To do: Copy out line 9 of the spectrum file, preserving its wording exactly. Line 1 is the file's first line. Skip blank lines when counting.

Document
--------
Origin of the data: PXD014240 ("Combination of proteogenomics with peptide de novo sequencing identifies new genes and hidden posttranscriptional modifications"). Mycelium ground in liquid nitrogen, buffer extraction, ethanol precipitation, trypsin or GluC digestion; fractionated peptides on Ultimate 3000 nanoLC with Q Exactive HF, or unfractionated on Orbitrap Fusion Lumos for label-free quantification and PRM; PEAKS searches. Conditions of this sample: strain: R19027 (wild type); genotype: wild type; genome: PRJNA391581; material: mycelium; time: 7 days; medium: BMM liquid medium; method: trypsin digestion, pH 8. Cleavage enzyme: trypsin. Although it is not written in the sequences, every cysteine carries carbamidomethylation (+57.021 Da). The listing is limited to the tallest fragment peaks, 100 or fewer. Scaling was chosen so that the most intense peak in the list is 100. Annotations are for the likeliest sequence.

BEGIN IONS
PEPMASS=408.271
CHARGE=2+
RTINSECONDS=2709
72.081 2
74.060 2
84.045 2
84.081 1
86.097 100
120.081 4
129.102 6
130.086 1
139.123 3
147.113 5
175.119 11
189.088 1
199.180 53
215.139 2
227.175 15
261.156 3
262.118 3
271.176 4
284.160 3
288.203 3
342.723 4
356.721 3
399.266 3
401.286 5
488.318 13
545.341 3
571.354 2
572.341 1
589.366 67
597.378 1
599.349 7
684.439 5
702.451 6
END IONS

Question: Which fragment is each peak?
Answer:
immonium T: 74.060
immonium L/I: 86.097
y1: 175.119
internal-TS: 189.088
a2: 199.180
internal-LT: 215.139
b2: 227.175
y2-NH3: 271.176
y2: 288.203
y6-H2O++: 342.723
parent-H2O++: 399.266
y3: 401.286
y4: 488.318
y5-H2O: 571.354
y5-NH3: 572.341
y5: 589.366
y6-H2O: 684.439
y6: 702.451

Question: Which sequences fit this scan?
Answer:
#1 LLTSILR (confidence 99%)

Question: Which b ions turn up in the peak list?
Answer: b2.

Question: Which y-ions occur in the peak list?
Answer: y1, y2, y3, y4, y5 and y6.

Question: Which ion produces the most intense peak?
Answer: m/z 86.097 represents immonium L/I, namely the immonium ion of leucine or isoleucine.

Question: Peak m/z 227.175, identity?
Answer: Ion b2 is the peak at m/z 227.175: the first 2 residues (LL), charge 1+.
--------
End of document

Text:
84.081 1